Although this is a description of Morgan Stanley's absolute worst case scenario for Tesla and the firm's best case target still remains at $230 per share, it is indicative of the stock markets further lack of confidence in Elon Musk's electric vehicle manufacturer.
Tesla's (NASDAQ: TSLA) shares were down more than 2 percent in pre-market trade on Tuesday, after they hit on Monday the lowest since December 2016 at US$205, after Wedbush Securities cut their share price target to US$230 from US$275.
Musk told employees that expenses are being reviewed since the company went on a "Spartan diet" after losing $702.1 million in the first quarter. And the situation only grew worse when CEO Elon Musk last week ordered a "hardcore" belt-tightening covering "literally every payment that leaves our bank account".
Tesla's stock, which has nearly halved in value since last August, was down another 3% at $199.
But it was not all that long ago that Tesla and GM had almost the same market capitalization.
A week later, Tesla raised more than US$2.3 billion through offering common stock and convertible bonds in a move that analysts described as "net positive" and probably long overdue. Two years ago, a Bloomberg article came out that claimed the auto company was spending 8,000 Dollars per minute.
During that time, Tesla analysts lowered their earnings estimates for the next 12 months by 33%, with just three names seeing more severe cuts, according to a Monday report from the firm's quantitative analysts. Meanwhile, T.Rowe Price Associates has sold off 81% of its Tesla holdings so far this year.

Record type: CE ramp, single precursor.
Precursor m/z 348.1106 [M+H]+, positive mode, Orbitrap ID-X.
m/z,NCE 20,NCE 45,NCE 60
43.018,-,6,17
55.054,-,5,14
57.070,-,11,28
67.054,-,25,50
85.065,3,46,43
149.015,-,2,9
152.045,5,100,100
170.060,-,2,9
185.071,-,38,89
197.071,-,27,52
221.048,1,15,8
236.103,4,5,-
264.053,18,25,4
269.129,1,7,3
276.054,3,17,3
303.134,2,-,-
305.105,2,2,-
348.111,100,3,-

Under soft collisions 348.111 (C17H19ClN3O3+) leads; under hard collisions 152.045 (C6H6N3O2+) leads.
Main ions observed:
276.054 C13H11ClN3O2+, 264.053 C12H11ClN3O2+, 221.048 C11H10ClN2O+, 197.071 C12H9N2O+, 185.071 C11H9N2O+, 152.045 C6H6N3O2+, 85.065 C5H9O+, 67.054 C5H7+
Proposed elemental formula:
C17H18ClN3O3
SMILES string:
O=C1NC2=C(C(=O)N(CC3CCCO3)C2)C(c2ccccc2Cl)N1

"Tesla's stock price will have to get back over $300/share for shorts to be deeply in the red again and the threat of a short squeeze to be valid", wrote Ihor Dusaniwsky, S3 Partners' managing director of predictive analytics. "To the extent trade tensions between the United States and China are focused on industries and technologies with national security/IP sensitivity, we would expect Tesla's China story may continue to be heavily discounted by the market".
"We give Tesla credit for tapping into the world's largest EV market for a number of years" in China, Mr Jonas said.
Analyst Adam Jonas said Tesla's rising debt pile and geopolitical exposure, including the risk that Chinese demand for the company's cars could suffer, had driven him to slash his "bear-case" valuation to $10 from a previous $97.